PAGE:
Management of increased intracranial pressure: a primer for the non-neuro critical care nurse.

@article{Josephson2004ManagementOI,
  title={Management of increased intracranial pressure: a primer for the non-neuro critical care nurse.},
  author={Linda Josephson},
  journal={Dimensions of critical care nursing : DCCN},
  year={2004},
  volume={23 5},
  pages={194-207}
}
  • Linda Josephson
  • Published 2004 in Dimensions of critical care nursing : DCCN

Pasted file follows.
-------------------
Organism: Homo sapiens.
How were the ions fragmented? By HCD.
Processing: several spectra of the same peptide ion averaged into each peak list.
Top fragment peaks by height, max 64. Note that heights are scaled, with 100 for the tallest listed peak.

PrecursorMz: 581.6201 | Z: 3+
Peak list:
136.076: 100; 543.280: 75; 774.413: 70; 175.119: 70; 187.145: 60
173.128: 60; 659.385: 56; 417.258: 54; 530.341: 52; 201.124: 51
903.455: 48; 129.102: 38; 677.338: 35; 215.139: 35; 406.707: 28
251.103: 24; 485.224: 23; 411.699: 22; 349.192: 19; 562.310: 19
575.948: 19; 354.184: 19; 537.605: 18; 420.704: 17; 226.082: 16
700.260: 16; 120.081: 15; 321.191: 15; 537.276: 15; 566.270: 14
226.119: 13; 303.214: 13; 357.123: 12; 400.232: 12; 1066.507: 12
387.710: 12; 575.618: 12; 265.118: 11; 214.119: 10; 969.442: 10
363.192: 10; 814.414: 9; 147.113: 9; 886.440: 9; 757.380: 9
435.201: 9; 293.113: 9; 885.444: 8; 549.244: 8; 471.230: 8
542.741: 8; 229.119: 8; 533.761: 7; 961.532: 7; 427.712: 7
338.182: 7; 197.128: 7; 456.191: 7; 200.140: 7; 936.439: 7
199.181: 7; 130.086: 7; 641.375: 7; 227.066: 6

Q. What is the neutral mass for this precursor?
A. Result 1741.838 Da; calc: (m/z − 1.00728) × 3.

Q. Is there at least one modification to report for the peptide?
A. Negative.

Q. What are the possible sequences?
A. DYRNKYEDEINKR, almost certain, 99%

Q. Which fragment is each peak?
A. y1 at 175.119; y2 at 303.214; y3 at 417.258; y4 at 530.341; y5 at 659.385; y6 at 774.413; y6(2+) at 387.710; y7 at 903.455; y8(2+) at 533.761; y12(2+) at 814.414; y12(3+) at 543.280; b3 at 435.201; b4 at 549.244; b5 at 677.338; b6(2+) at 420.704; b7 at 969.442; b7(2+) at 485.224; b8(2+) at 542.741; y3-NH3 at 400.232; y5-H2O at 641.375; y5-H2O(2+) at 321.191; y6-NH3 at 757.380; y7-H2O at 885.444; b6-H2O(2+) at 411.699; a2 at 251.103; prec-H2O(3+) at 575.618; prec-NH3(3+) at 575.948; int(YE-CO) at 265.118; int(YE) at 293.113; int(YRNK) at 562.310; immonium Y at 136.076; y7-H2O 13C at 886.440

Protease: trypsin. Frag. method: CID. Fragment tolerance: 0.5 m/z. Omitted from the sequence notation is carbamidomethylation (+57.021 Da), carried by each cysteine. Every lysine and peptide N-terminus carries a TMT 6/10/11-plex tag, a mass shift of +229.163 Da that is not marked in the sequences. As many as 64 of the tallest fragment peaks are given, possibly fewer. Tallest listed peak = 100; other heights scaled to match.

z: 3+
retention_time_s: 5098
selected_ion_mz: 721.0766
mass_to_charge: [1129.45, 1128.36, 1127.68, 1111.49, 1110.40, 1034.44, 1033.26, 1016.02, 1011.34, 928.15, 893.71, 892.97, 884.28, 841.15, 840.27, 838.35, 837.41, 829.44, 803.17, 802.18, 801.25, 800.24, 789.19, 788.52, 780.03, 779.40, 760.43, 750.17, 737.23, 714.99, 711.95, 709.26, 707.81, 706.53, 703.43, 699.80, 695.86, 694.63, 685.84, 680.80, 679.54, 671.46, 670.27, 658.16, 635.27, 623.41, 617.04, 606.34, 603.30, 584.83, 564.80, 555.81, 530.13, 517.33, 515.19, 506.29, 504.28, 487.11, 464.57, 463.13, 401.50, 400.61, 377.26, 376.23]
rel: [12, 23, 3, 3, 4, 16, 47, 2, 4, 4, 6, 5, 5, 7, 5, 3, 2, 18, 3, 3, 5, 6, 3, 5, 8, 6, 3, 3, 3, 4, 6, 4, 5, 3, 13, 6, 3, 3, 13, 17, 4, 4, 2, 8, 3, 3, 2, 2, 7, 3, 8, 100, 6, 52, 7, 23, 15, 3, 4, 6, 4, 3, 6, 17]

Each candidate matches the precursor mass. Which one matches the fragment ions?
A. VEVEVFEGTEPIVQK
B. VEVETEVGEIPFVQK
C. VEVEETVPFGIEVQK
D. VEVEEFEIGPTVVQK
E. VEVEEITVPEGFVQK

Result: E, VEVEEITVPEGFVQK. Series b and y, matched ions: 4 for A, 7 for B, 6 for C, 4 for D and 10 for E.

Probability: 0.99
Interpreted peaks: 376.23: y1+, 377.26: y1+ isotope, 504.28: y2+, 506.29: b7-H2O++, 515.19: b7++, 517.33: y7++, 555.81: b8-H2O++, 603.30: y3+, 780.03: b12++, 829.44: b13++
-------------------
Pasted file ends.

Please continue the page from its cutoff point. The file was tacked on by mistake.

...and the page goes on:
Brain edema and the resulting increase in intracranial pressure may be the result of several conditions: head trauma, intracranial hemorrhage, embolic stroke, infections, tumors, and alterations in cerebral spinal fluid production or absorption. At times, these patients may be treated outside of the neurological intensive care unit (ICU) for a variety of reasons. Therefore, general critical care nurses may find themselves in the position of caring for these patients. Maintaining expertise… CONTINUE READING